Desktop Metal qualifies nickel alloy Inconel 625 for Studio System 2

July 29, 2022

Desktop Metal has qualified nickel alloy Inconel 625 for Additive Manufacturing on its Studio System™ 2 AM machine (Courtesy Desktop Metal)
Desktop Metal has qualified nickel alloy Inconel 625 for Additive Manufacturing on its Studio System™ 2 AM machine (Courtesy Desktop Metal)

Desktop Metal, Boston, Massachusetts, USA, has announced the qualification of nickel alloy Inconel 625 for its Studio System™ 2 Additive Manufacturing machine. Aside from IN625, the machine now allows users to additively manufacture from eight materials: Ti6Al4V, copper, 4140, H13 & D2 tool steel and 17-4PH & 316L stainless steels.

“The Studio System 2, which features our streamlined and easy-to-use, two-step process, remains the most flexible metal 3D printer in its class,” stated Ric Fulop, founder and CEO of Desktop Metal. “It’s never been more important for manufacturers to have the agility of on-site, on-demand metal production, and the Studio System is a perfect gateway into metal 3D printing for production. Adding IN625 to the portfolio only amplifies the flexibility of this proven system.”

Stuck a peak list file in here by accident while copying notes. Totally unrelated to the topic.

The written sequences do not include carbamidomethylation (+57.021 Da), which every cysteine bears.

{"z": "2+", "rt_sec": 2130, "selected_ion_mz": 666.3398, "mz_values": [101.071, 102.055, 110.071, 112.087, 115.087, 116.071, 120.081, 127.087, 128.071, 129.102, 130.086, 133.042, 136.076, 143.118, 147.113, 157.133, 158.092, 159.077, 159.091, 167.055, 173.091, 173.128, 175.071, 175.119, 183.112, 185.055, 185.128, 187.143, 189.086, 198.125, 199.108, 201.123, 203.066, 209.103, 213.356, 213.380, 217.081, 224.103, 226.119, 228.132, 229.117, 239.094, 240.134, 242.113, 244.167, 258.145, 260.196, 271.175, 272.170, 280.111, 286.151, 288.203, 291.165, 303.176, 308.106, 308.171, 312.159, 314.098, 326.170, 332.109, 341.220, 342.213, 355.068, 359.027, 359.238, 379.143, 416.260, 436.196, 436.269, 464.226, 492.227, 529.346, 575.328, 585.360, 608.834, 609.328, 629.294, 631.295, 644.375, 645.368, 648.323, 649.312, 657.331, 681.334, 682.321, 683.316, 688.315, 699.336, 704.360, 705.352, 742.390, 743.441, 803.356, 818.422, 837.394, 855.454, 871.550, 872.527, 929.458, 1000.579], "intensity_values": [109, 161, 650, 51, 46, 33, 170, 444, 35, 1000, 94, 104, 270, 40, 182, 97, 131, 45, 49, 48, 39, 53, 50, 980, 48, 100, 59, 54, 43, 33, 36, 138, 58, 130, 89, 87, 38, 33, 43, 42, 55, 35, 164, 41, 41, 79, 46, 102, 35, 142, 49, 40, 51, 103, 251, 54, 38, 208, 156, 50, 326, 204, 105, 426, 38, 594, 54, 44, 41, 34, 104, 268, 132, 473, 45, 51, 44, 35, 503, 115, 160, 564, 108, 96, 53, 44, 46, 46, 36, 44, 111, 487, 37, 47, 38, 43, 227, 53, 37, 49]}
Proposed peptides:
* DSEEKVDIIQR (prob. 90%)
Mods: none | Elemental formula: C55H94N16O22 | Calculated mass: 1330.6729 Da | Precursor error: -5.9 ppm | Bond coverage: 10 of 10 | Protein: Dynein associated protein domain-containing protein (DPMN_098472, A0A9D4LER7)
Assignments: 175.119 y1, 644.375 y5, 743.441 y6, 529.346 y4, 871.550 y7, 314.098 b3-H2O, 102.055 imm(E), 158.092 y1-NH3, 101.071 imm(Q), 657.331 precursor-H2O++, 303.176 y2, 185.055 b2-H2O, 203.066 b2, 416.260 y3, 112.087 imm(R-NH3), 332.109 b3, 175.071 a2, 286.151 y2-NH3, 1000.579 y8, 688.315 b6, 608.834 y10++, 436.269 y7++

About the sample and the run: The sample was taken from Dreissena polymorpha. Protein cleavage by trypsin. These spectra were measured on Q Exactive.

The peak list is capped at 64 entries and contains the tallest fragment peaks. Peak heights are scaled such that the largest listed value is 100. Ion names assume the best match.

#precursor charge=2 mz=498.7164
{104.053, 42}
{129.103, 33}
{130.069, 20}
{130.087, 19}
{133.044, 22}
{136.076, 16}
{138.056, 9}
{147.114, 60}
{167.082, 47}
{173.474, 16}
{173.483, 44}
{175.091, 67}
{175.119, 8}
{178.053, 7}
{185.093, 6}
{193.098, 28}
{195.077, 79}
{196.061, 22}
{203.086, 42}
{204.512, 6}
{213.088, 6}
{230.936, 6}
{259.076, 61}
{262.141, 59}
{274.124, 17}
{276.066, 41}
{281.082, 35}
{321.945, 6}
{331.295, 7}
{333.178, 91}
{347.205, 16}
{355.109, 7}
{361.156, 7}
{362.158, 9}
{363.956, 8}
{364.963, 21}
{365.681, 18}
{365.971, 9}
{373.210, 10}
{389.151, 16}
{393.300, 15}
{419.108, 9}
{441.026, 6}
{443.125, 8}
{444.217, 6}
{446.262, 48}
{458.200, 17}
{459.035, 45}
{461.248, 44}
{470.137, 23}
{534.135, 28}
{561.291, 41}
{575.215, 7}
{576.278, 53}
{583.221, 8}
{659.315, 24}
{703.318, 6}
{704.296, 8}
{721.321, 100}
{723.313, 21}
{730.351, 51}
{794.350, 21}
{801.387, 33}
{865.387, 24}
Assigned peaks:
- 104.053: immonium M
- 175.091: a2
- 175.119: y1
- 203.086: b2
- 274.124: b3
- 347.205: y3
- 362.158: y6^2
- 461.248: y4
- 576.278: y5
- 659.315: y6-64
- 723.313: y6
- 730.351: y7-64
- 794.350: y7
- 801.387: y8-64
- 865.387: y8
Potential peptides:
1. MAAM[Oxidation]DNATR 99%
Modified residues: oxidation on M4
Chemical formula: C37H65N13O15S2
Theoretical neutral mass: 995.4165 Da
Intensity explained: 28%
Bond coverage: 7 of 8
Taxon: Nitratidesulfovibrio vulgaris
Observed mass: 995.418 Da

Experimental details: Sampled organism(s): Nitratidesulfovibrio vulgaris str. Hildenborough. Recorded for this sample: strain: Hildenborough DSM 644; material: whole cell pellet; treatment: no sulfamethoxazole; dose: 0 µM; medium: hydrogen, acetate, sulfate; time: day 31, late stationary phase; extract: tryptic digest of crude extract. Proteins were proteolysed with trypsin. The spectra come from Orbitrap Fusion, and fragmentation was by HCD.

IN625 is a high-performance nickel alloy known for high levels of strength, temperature resistance, and corrosion resistance. These qualities make it a popular material choice for applications in the aerospace, chemical processing, and offshore energy industries.

The strength of IN625, however, makes it a difficult and expensive material to machine into complex shapes. The process typically requires a skilled machinist and special CNC cutting tools, strategies and coolants to shape. It’s reputedly not uncommon for cutting tools to be broken or deformed when milling Inconel stock or for the material to deform when the outer layer hardens too quickly in response to machining.

www.desktopmetal.com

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